It’s New Year’s. Revelry, champagne toasts, traditions like eating lentils or black-eyed peas at midnight, looking past at 2017 and forward to 2018 and, of course, resolutions. If you don’t have a resolution, I have a suggestion, albeit one that is somewhat sobering (pun intended). Make 2018 your year to write a last will and testament or update the one you already have.
A cousin of Martin’s recently put a query on Facebook asking if friends had a will. I was surprised, though I shouldn’t have been, when most answered they did not, or had not updated their will in years. One stated she only had one heir, assuming everything would go to that person. We had a saying when I was in banking, “If you don’t have a will, the state has one for you.” If you die intestate (without a will), state law determines who your heirs are.
Case in point, a 72 year-old man lost his wife to cancer. She died intestate. State law where he lives dictated that their two children each inherit a third of her assets including the house, which was not titled to protect her husband. Her husband, their father, had to sell his home in order to pay the adult kids their portion of the inheritance. All the proceedings were determined by a probate judge, requiring court costs and attorneys.
More money was spent on the costs of going to probate court to settle her estate than would have been spent on writing a will. In the state where I live, probate court can be avoided altogether by putting assets into a trust, saving as much as 10 – 20% of the value of your assets. And, no, the kids didn’t blink an eye at dear old dad having to sell his home to pay them their share. He and his wife just assumed everything would go to him — a costly mistake both emotionally and monetarily.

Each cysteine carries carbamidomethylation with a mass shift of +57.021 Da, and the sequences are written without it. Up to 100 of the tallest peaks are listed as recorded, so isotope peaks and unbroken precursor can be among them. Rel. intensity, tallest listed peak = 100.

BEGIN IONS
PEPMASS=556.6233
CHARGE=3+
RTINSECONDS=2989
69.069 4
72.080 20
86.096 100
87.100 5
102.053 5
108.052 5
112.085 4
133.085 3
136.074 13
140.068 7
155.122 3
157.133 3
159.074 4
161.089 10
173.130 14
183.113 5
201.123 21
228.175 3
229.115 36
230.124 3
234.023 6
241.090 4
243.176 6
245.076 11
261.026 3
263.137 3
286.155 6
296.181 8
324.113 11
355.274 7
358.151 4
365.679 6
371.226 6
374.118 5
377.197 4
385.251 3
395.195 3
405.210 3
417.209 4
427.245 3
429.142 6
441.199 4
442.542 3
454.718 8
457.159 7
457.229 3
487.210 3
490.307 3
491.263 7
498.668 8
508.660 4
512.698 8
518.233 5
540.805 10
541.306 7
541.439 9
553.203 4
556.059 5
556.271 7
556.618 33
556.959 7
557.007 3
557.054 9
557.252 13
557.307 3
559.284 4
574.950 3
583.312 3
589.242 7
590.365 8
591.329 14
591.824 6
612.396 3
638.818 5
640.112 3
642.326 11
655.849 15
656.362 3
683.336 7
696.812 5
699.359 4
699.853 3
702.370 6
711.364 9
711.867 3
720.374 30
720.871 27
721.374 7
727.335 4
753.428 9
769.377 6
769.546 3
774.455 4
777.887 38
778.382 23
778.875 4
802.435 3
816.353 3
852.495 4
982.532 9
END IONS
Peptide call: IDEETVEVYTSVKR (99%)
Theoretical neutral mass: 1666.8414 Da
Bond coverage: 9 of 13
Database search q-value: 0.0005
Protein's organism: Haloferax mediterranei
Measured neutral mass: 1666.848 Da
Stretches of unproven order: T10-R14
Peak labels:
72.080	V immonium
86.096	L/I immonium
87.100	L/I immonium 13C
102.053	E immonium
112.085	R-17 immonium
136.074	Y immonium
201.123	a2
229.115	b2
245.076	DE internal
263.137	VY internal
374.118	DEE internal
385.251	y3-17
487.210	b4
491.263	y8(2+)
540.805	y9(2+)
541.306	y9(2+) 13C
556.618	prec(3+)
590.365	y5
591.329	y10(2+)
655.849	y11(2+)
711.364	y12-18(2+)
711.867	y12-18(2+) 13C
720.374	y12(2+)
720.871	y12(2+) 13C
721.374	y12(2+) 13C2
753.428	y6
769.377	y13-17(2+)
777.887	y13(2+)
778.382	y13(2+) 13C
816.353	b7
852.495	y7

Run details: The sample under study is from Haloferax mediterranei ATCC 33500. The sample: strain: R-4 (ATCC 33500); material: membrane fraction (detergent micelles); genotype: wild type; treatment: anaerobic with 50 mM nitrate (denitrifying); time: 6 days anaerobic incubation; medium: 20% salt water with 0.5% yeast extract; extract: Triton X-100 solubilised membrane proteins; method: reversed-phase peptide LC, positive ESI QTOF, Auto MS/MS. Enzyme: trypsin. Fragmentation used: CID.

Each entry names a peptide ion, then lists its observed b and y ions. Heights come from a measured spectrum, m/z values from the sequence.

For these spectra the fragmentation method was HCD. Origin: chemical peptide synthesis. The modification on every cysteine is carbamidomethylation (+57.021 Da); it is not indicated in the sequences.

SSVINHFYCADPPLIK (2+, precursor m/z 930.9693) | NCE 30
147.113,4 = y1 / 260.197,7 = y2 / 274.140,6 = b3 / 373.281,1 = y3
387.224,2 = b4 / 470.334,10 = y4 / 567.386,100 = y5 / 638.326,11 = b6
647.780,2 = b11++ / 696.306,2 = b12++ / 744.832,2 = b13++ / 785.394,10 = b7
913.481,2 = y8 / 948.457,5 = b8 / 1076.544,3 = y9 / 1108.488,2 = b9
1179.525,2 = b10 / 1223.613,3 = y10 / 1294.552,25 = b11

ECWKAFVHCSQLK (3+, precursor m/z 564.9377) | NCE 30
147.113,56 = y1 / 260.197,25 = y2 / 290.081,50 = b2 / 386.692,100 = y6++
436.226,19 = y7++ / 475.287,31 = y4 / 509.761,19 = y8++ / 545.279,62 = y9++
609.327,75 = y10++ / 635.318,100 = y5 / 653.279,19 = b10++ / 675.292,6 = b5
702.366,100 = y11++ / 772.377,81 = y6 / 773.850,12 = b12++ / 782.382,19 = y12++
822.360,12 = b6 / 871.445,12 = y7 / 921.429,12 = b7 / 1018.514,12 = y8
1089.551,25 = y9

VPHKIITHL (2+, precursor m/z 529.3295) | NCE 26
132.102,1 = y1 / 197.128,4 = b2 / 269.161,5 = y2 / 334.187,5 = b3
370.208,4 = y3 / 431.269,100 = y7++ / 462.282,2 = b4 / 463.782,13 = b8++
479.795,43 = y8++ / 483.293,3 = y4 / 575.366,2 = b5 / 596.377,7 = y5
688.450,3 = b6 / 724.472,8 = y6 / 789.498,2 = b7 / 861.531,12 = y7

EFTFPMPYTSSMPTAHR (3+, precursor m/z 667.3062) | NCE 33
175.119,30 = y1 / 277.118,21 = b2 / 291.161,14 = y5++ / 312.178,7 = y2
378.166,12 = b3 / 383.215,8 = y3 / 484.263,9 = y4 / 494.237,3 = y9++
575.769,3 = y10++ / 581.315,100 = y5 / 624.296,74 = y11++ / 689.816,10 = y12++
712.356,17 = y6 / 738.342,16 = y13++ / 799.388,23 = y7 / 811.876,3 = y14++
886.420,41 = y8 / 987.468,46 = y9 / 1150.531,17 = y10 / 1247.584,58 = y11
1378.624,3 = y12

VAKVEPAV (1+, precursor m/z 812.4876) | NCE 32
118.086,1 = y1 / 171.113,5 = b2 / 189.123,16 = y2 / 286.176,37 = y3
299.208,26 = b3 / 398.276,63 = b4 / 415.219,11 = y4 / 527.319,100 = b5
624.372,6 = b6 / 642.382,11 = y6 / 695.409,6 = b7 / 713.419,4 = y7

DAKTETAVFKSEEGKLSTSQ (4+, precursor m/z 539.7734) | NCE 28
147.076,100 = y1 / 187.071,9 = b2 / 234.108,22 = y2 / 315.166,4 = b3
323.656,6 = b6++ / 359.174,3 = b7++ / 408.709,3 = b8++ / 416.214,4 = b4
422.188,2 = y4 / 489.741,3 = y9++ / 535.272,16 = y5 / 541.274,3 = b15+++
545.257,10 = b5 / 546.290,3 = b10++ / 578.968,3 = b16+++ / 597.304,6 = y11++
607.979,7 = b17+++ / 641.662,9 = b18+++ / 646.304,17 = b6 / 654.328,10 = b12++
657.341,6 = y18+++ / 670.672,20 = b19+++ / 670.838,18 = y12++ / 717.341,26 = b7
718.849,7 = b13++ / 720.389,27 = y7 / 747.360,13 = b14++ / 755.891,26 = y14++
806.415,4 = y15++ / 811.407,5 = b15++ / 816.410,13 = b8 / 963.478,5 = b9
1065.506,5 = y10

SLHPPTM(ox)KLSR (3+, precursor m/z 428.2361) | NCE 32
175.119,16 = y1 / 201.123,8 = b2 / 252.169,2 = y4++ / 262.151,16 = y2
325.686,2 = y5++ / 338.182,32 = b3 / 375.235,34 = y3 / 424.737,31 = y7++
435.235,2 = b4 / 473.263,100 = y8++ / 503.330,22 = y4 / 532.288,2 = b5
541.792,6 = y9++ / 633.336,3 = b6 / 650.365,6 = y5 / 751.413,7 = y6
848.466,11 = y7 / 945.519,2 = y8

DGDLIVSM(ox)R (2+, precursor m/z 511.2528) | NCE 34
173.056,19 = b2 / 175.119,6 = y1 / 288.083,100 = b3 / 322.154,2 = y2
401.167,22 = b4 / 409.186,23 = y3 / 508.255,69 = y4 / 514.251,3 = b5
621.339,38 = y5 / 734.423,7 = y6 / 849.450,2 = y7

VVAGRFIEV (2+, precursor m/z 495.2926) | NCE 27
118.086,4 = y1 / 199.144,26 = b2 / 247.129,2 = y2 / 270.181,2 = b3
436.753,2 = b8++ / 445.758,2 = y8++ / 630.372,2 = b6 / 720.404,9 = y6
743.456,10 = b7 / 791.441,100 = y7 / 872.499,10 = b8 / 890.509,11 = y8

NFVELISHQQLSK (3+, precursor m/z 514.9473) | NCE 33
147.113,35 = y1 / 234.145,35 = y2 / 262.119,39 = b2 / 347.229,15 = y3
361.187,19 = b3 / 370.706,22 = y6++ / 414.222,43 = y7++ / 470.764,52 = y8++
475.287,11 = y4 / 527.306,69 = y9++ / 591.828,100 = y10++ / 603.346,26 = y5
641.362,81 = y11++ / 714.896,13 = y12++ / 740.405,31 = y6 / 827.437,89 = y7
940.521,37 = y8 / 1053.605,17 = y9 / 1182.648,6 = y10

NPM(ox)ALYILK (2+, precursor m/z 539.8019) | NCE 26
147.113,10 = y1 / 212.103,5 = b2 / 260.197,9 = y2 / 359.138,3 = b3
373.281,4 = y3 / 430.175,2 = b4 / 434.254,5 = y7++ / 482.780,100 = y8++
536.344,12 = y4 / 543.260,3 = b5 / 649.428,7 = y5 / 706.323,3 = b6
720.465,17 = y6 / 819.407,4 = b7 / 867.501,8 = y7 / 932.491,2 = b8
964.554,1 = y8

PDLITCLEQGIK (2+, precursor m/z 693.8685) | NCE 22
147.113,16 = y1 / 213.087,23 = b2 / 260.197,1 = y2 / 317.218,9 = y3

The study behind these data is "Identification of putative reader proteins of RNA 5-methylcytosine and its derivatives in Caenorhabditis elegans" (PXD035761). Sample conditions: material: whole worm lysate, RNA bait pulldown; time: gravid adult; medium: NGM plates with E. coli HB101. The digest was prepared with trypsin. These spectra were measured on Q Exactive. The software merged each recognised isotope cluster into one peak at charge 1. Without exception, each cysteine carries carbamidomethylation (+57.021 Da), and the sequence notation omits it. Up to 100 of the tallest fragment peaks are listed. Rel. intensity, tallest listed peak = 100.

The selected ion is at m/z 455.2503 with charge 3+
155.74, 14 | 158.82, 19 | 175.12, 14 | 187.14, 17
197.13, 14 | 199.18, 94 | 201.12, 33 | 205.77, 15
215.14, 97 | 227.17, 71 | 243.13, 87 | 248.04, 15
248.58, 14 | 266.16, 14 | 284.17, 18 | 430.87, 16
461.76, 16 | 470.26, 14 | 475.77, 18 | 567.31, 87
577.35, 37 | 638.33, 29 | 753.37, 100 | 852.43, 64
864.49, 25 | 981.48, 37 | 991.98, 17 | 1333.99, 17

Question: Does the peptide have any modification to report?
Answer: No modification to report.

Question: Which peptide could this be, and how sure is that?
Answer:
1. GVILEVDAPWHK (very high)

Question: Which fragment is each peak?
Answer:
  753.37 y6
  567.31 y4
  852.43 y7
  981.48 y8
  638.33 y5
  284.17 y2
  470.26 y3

Why don’t people write a will or update the one they have? As someone who didn’t update for years, my personal experience tells me it is a reluctance to face our mortality. It wasn’t until Martin’s condition jolted me into reality that I looked death in the eye and got serious about the consequences for either of us when the other dies.
In addition to a will, other considerations are powers-of-attorney for health and financial oversight in the event you can’t make your own decisions. Do you want to be kept on life support or would you want a do-not-resuscitate order? These are also decisions to ease the burden on loved ones so they can carry out your wishes instead of guessing about what you may want, arguing among themselves or having to go to court. Whew!
Wait there’s still more! To reduce the burden even further, you can leave detailed instructions for your funeral. Or maybe you don’t want a funeral. My mother didn’t want everyone standing around looking at her body and crying over her in a coffin. She chose to be cremated immediately upon her death. Our family respected her instructions. You may even pre-pay your funeral expenses or designate an amount in your will to be used for that purpose.
See? There are lots of decisions to be made. Someone once told me they didn’t care because they would be gone. In other words, they were leaving it for the relatives to sort out while also grieving. To me, that’s just plain cruel, especially if you love those you leave behind.
Mark Twain, the American author and humorist, had this to say about New Year’s resolutions, “Now is the accepted time to make your regular annual good resolutions. Next week you can begin paving Hell with them as usual.” That pretty much sums up the way I was when it came to resolutions. Consequently, I stopped making them. If that’s you or even if it’s not, commit to 2018 as the year you make just this one resolution — and keep it – write a will and other documents for the sake of those you love. It is the best gift you can ever give them.
Happy New Year!